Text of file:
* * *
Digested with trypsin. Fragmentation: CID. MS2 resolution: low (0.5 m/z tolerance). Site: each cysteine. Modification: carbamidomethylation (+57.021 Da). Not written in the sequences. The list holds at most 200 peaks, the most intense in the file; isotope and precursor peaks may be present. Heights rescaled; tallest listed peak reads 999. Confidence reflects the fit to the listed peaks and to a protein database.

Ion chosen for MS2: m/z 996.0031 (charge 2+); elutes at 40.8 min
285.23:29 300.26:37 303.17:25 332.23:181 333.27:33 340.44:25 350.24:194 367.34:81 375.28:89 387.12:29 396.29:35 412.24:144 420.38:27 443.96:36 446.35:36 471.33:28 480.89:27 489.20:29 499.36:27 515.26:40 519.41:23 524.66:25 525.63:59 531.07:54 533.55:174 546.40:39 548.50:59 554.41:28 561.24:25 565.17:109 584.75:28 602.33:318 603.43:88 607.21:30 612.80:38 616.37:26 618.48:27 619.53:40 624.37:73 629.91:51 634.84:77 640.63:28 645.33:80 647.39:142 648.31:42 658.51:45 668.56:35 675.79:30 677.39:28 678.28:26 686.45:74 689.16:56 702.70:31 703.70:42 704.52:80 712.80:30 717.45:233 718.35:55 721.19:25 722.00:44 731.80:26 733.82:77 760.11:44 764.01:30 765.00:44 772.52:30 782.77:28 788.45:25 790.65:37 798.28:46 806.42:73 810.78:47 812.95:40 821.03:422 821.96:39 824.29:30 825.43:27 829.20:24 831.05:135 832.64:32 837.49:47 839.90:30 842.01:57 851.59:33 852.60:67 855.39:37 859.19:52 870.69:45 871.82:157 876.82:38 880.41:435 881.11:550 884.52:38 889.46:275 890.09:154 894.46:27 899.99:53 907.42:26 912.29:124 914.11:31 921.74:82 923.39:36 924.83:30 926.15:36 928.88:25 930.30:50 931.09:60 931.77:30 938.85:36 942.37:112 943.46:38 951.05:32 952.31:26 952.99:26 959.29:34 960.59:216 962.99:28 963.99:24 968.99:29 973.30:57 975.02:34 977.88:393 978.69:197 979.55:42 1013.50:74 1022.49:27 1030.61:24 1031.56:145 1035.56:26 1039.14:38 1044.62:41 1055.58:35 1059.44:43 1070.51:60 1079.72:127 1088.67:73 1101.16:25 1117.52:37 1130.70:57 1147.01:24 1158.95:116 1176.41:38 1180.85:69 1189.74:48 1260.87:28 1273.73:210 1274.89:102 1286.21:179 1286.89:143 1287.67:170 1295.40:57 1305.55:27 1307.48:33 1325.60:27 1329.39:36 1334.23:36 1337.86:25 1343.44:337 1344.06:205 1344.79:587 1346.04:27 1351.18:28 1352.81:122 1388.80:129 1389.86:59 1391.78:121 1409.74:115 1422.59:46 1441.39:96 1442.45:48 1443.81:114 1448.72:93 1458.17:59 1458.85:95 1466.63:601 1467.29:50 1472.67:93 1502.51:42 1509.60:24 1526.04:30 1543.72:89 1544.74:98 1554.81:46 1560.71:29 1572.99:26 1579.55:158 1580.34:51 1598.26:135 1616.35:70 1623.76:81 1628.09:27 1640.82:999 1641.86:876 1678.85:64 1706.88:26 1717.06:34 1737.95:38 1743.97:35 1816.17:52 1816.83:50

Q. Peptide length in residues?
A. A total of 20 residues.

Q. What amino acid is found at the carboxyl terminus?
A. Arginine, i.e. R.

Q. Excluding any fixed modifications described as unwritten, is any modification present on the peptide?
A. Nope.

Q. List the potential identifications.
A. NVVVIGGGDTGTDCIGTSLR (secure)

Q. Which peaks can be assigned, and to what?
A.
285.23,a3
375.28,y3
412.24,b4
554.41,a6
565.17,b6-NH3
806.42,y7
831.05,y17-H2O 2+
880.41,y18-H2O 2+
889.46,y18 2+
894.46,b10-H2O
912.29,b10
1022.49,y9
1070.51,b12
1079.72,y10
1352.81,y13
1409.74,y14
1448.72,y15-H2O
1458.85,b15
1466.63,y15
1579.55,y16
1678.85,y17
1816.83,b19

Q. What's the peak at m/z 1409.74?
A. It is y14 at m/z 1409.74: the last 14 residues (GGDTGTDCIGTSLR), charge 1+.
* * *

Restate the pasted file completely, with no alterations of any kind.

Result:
Digested with trypsin. Fragmentation: CID. MS2 resolution: low (0.5 m/z tolerance). Site: each cysteine. Modification: carbamidomethylation (+57.021 Da). Not written in the sequences. The list holds at most 200 peaks, the most intense in the file; isotope and precursor peaks may be present. Heights rescaled; tallest listed peak reads 999. Confidence reflects the fit to the listed peaks and to a protein database.

Ion chosen for MS2: m/z 996.0031 (charge 2+); elutes at 40.8 min
285.23:29 300.26:37 303.17:25 332.23:181 333.27:33 340.44:25 350.24:194 367.34:81 375.28:89 387.12:29 396.29:35 412.24:144 420.38:27 443.96:36 446.35:36 471.33:28 480.89:27 489.20:29 499.36:27 515.26:40 519.41:23 524.66:25 525.63:59 531.07:54 533.55:174 546.40:39 548.50:59 554.41:28 561.24:25 565.17:109 584.75:28 602.33:318 603.43:88 607.21:30 612.80:38 616.37:26 618.48:27 619.53:40 624.37:73 629.91:51 634.84:77 640.63:28 645.33:80 647.39:142 648.31:42 658.51:45 668.56:35 675.79:30 677.39:28 678.28:26 686.45:74 689.16:56 702.70:31 703.70:42 704.52:80 712.80:30 717.45:233 718.35:55 721.19:25 722.00:44 731.80:26 733.82:77 760.11:44 764.01:30 765.00:44 772.52:30 782.77:28 788.45:25 790.65:37 798.28:46 806.42:73 810.78:47 812.95:40 821.03:422 821.96:39 824.29:30 825.43:27 829.20:24 831.05:135 832.64:32 837.49:47 839.90:30 842.01:57 851.59:33 852.60:67 855.39:37 859.19:52 870.69:45 871.82:157 876.82:38 880.41:435 881.11:550 884.52:38 889.46:275 890.09:154 894.46:27 899.99:53 907.42:26 912.29:124 914.11:31 921.74:82 923.39:36 924.83:30 926.15:36 928.88:25 930.30:50 931.09:60 931.77:30 938.85:36 942.37:112 943.46:38 951.05:32 952.31:26 952.99:26 959.29:34 960.59:216 962.99:28 963.99:24 968.99:29 973.30:57 975.02:34 977.88:393 978.69:197 979.55:42 1013.50:74 1022.49:27 1030.61:24 1031.56:145 1035.56:26 1039.14:38 1044.62:41 1055.58:35 1059.44:43 1070.51:60 1079.72:127 1088.67:73 1101.16:25 1117.52:37 1130.70:57 1147.01:24 1158.95:116 1176.41:38 1180.85:69 1189.74:48 1260.87:28 1273.73:210 1274.89:102 1286.21:179 1286.89:143 1287.67:170 1295.40:57 1305.55:27 1307.48:33 1325.60:27 1329.39:36 1334.23:36 1337.86:25 1343.44:337 1344.06:205 1344.79:587 1346.04:27 1351.18:28 1352.81:122 1388.80:129 1389.86:59 1391.78:121 1409.74:115 1422.59:46 1441.39:96 1442.45:48 1443.81:114 1448.72:93 1458.17:59 1458.85:95 1466.63:601 1467.29:50 1472.67:93 1502.51:42 1509.60:24 1526.04:30 1543.72:89 1544.74:98 1554.81:46 1560.71:29 1572.99:26 1579.55:158 1580.34:51 1598.26:135 1616.35:70 1623.76:81 1628.09:27 1640.82:999 1641.86:876 1678.85:64 1706.88:26 1717.06:34 1737.95:38 1743.97:35 1816.17:52 1816.83:50

Q. Peptide length in residues?
A. A total of 20 residues.

Q. What amino acid is found at the carboxyl terminus?
A. Arginine, i.e. R.

Q. Excluding any fixed modifications described as unwritten, is any modification present on the peptide?
A. Nope.

Q. List the potential identifications.
A. NVVVIGGGDTGTDCIGTSLR (secure)

Q. Which peaks can be assigned, and to what?
A.
285.23,a3
375.28,y3
412.24,b4
554.41,a6
565.17,b6-NH3
806.42,y7
831.05,y17-H2O 2+
880.41,y18-H2O 2+
889.46,y18 2+
894.46,b10-H2O
912.29,b10
1022.49,y9
1070.51,b12
1079.72,y10
1352.81,y13
1409.74,y14
1448.72,y15-H2O
1458.85,b15
1466.63,y15
1579.55,y16
1678.85,y17
1816.83,b19

Q. What's the peak at m/z 1409.74?
A. It is y14 at m/z 1409.74: the last 14 residues (GGDTGTDCIGTSLR), charge 1+.